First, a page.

Have you installed the best door locks, burglar alarms and motion sensitive lights available? Is Spot, your Doberman/pit bull/wolf family pet awake, alert and a little hungry? Does your exterior resemble a bunker with siding that could withstand a force five hurricane? Then what’s that sound of something destroying your home? A possible answer; termites, the threat from within. Your mission critical data could be at as much risk.
“It’s all about the data” is a popular expression today. More and more, we’ve come to realize that data is the central building block for protecting, processing, sharing and storing information. And, as government and industry data owners learn to believe in these realities, they quite often decide to establish their own data centers to maintain control. On the surface, this might easily seem like the right thing to do, but it isn’t always the best course to achieve effective consolidation. Being aware of data center consolidation experience and realities can save organizations large sums of money and improve operations.
Cyber warfare. Critical infrastructure. Increased threat. Information assurance—or information security—is not the endeavor it used to be. The democratization of the Internet has had the same, albeit unwelcome, effect on criminal cyberspace activities. The extensive incorporation of information systems and networks into every facet of our lives has created a web of vulnerability across the spectrum of society. A threat can emerge from anywhere at any time in virtually any form.
Hurricanes here, manmade trouble there, disasters, disasters everywhere. Between Mother Nature running amok and human-borne disasters, Florida has its share of dangerous incidents. Fortunately, the state is putting new measures in place to protect its citizens, and sharing them with other states. A cutting-edge communications system has been developed to fill gaps in current capabilities and offer new resources to emergency responders, and it is ready to take on whatever the rest of 2008 (and beyond) decides to dish up.
The United Kingdom is securing its border by throwing an electronic net around the entire nation. The U.K. Electronic Borders program, known as e-Borders, aims at keeping track digitally of every individual who enters or exits the country.
Say the words “security clearance” in a conversation with defense contractors, and the vast majority has a tale to tell of long waits and missed opportunities. Those two words have people in Washington, D.C., talking too. For two years, the organizations in charge of the security clearance process have worked hard to improve it. But for many, the time for revamping the old is over, and the time for creating a new process has begun.
It’s a small world after all. As the Internet continues to connect peoples across the globe, individuals and groups drawn to destruction find new ways to wreak havoc on communications and services. Now, government leaders are coming together with each other and the private sector to form a united front and fight back because a vulnerability in any region can wreak havoc globally. A new multilateral federation is combating cyberthreats and cyberterrorism, creating greater security in developing networks and stopping dangers before they spiral out of control.
Chalk it all up to Melissa, a computer virus that spread rapidly on the Internet and shut down entire e-mail systems. For both the computing public and the information security industry, the Melissa virus—named for a Florida lap dancer, of all things—was a huge wakeup call.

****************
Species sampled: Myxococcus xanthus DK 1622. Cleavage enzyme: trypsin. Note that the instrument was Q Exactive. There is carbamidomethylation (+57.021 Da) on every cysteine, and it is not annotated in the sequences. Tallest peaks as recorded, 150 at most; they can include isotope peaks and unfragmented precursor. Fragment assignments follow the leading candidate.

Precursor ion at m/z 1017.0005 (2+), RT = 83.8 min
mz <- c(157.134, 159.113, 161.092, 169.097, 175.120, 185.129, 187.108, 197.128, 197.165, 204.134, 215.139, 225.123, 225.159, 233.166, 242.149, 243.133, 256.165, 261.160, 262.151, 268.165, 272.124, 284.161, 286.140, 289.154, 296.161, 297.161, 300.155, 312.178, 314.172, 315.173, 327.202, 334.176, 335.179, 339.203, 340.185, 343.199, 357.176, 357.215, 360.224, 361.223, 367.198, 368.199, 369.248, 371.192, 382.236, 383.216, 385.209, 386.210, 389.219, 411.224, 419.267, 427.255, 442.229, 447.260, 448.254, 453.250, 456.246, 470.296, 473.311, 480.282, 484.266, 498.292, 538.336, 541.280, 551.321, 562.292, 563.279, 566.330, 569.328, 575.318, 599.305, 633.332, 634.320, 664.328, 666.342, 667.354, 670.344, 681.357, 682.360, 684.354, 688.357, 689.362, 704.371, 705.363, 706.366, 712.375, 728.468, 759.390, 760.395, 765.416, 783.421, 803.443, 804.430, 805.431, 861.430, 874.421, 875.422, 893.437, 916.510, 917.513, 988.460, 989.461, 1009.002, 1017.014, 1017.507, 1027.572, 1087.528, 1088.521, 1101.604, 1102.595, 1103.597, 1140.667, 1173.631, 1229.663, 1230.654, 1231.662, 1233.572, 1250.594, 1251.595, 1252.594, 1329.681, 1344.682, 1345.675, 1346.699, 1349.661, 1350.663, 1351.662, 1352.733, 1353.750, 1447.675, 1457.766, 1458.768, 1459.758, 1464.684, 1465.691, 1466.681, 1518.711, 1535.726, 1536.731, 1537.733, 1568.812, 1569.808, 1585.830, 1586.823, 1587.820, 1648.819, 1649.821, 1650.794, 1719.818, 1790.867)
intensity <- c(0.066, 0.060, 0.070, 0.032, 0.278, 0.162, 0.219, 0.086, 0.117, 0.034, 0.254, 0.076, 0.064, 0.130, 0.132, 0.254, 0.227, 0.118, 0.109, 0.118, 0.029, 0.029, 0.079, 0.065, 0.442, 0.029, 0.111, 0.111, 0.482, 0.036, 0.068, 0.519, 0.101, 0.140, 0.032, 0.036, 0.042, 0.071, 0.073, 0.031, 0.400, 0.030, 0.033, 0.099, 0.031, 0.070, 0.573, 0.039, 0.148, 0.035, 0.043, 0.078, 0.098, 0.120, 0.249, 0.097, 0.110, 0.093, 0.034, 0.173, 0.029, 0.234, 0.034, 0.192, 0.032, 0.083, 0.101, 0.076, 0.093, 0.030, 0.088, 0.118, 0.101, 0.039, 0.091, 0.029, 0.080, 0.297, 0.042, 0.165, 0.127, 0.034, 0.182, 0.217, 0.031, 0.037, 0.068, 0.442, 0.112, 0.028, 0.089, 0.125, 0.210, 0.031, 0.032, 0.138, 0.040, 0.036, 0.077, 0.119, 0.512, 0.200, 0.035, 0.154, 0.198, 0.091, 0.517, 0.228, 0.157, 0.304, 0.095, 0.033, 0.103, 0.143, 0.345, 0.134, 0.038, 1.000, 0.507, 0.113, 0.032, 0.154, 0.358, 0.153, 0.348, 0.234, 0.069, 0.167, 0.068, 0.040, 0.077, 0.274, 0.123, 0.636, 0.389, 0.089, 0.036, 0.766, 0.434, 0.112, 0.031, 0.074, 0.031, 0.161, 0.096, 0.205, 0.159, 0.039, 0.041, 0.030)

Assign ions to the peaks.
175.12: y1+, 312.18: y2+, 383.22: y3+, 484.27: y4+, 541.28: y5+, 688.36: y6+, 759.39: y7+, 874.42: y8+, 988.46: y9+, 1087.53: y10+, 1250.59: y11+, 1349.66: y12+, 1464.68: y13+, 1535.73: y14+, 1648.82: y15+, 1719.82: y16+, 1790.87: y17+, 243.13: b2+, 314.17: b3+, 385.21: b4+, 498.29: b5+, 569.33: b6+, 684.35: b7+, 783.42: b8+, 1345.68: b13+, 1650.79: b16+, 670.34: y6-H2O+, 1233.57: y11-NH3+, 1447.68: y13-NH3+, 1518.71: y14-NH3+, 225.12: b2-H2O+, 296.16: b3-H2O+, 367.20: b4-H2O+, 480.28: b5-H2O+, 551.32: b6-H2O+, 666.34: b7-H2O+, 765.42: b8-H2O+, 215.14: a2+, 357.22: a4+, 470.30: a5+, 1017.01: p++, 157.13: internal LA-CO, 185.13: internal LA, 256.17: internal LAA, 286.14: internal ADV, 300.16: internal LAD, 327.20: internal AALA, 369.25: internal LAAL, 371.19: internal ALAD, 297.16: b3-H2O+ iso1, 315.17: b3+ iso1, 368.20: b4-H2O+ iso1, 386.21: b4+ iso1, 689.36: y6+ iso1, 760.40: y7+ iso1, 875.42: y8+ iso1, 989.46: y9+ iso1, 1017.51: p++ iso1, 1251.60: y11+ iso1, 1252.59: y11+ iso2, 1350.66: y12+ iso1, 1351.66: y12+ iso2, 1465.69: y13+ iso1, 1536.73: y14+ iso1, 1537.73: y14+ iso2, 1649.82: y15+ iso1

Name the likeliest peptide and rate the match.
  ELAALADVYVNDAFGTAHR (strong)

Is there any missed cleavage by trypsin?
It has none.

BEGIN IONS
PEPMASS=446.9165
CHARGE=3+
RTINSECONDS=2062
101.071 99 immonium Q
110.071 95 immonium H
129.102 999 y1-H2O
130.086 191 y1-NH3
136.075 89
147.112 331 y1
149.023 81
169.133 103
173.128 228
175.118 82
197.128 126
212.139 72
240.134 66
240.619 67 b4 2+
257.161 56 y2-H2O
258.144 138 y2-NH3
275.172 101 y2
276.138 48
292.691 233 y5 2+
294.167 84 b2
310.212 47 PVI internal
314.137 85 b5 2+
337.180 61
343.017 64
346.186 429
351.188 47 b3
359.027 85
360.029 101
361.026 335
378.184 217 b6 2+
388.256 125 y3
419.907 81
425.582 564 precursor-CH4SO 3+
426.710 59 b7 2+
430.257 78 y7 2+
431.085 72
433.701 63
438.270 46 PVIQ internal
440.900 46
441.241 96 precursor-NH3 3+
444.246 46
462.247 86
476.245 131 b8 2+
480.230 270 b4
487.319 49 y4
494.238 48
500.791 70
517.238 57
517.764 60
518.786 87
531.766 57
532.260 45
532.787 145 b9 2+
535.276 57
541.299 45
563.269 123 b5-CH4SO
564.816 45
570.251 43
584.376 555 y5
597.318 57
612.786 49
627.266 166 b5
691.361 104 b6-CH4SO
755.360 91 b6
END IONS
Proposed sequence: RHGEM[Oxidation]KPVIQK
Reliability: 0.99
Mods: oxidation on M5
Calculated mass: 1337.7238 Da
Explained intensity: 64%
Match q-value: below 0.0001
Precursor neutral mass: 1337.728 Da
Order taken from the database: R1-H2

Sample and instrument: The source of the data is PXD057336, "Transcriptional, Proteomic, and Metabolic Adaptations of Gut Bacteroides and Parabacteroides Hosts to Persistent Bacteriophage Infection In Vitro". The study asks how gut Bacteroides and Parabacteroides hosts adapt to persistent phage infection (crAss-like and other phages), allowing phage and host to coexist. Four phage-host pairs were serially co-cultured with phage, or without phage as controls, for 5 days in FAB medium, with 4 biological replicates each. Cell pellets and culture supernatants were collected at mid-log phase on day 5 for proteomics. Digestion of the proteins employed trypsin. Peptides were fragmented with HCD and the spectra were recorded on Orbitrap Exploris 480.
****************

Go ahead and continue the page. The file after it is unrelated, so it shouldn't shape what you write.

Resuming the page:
U.S. military and government computer networks are under constant attack from a variety of shadowy online enemies. Until recently, these threats were individuals or small groups without any major financial support. But just as advances in technology are making solo hackers more dangerous, the nation also faces a growing cyber threat from well-funded and equipped groups backed by organized crime or nation-states.
The business community may be both a back door and a front door to espionage activities that threaten U.S. national security. Hostile governments always have viewed companies that do business with their government as a possible conduit for valuable intelligence. But now that threat is extended to those companies’ own activities in the global economy.
A small yet dedicated cadre of network and intelligence experts is helping keep the U.S. Army’s network safe in Europe—and by extension, worldwide—by ferreting out the bad guys in cyberspace. This unique group of civilian soldiers characterizes the threat by examining how adversaries ping and attempt to infiltrate networks, and then it seeks to find their motives. Rather than simply identifying the techniques enemies employ, the group provides the service with the context surrounding attacks so cyberwarriors are better prepared to defend the Army’s information infrastructure.
TThe U.S. Army’s ambitious transformation program is making headway with a series of successful tests and demonstrations. Designed to create an integrated family of vehicles, robots and weapons systems linked through a unified battlefield network, the program has been criticized as being overly complex and expensive. But Army officials hope that the recent tests, coupled with the initial deployment of components of the new system, indicate that the overall effort is on track.
The U.S. Army’s LandWarNet program is reinventing itself as it progresses toward its goal of full connectivity from the command level down to the individual soldier. Technologies deployed in support of warfighters in Iraq and Afghanistan are leading to changes in the overarching program, and capabilities introduced by the private sector are adding a new flavor to the Army’s contribution to the Global Information Grid. Even Web 2.0 capabilities are coming into play as they resolve long-standing problems and offer radically new ways of development.